Fremont Adapts Service Codes to @Home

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Responding to consumer complaints, the Fremont, Calif.,City Council voted to extend its video customer-service standards to apply to theExcite@Home Corp. cable-modem service.

The standards, approved by a 4-0 vote, set minimumacceptable levels for customer contact and repair. For instance, 95 percent of calls toExcite@Home must be answered in 30 seconds or less, and service appointments must beoffered in four-hour windows.

Compliance must be tracked and reported to the city,including the number of calls that must be referred from the local service center inRedwood City, Calif., to computer experts in Denver. But the rules won't addressacceptable speed for the high-speed service.

"We thought [the standards] are perfectly reasonable.They've been our internal model since early this year," said Andrew Johnson,executive director of communications for AT&T Broadband & Internet Services inCalifornia.

Fremont suffered widely publicized system crashes andslowdowns earlier this year. Users who pay premium rates (about $50 per month) for speedwere angered at frequent episodes of sluggish performance. Worse, many could not getthrough on the phones for help.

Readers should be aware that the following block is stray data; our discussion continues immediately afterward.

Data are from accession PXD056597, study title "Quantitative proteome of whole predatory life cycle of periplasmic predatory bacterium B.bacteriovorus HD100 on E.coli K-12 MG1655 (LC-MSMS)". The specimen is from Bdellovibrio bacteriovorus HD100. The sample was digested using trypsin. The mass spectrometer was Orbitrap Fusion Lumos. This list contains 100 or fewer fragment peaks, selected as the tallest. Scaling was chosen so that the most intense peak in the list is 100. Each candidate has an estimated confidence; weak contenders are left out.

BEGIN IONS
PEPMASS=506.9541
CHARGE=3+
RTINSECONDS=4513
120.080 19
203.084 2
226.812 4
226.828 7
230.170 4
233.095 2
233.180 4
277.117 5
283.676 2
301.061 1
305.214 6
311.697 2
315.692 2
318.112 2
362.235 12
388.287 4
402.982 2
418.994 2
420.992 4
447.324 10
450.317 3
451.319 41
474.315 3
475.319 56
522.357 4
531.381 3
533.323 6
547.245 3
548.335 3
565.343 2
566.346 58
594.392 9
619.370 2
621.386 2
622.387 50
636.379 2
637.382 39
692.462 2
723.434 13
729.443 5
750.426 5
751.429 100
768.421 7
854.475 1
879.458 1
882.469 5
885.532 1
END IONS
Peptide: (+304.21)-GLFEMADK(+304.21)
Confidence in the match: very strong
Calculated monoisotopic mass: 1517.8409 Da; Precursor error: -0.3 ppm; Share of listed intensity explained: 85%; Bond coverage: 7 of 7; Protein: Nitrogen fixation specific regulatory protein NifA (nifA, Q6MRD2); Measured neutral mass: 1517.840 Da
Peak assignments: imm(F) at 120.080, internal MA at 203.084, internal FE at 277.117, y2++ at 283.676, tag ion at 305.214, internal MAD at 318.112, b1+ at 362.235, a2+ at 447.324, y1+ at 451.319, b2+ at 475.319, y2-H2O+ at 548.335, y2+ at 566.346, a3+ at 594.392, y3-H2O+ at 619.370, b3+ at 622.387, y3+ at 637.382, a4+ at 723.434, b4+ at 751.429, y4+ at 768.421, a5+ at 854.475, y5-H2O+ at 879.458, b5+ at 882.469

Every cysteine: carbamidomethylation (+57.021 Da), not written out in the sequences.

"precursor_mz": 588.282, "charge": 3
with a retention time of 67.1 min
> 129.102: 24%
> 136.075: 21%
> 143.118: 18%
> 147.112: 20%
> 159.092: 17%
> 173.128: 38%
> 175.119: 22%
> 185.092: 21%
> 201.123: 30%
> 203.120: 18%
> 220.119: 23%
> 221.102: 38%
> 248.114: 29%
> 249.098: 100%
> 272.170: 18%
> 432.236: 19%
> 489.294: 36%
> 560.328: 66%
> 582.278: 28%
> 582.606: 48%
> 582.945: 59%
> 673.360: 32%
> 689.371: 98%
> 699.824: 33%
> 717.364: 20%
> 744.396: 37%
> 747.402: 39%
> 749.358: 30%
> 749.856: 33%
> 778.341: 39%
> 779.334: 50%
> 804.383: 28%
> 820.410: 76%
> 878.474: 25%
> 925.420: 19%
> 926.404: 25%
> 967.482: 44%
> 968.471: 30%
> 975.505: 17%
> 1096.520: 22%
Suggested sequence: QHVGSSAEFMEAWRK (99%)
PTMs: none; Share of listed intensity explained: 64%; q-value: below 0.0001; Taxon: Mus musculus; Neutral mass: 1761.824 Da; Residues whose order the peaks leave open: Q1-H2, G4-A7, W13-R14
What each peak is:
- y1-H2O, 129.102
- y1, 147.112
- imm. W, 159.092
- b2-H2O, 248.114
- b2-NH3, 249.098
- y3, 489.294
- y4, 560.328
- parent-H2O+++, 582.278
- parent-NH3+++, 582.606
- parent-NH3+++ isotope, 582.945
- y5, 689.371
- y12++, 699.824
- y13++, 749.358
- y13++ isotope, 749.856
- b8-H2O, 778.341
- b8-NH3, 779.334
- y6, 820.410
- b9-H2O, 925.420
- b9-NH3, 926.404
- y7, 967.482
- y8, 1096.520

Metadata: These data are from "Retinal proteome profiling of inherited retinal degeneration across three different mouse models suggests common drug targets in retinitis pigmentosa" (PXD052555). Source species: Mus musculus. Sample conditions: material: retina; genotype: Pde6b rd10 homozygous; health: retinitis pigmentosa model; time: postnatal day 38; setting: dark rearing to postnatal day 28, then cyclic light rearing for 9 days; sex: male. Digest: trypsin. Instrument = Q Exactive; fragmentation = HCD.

"In the past, you could spend two hours on hold. Iknow some users who bought speakerphones just to deal with the call center," said DanCalic, chairman of the Fremont @Home users' group. He and other customers met withAT&T Broadband and Fremont city representatives throughout the summer to come up withservice standards.

Although the standards mirror federal guidelines, thecommunity added a few localized requirements.

Fremont's standards allow new users to set up serviceaccounts with checks or cash, instead of only by credit card. Also, e-mail is not definedas a method of communication in the federal act. The city added that and set a deadlinefor Excite@Home to respond to online complaints.

The local rules are a bit more lenient than standardsproposed by Calic. He wanted a regulation to allow users to return to the same technicalassistant, by separate phone number or e-mail, should a problem persist. Users alsosuggested a third-party review of plant performance.

But city staff members did not recommend mandating accessspeeds, Fremont administrative analyst Dan Schoenholz said.

"You can't legislate speed," Johnson said."We'll be responsible for our network, but we can't be responsible for thewhole Internet cloud."

AT&T Broadband tests performance every 10 minutes onits plant, he said, adding, "We'll keep [the users' group] up to date, butwe can't agree to any speed standards."

Even as the standards were under development, serviceimproved, Calic said. "They have taken great strides. There's been tremendousimprovement on incoming calls … Hold time at times is down to nothing."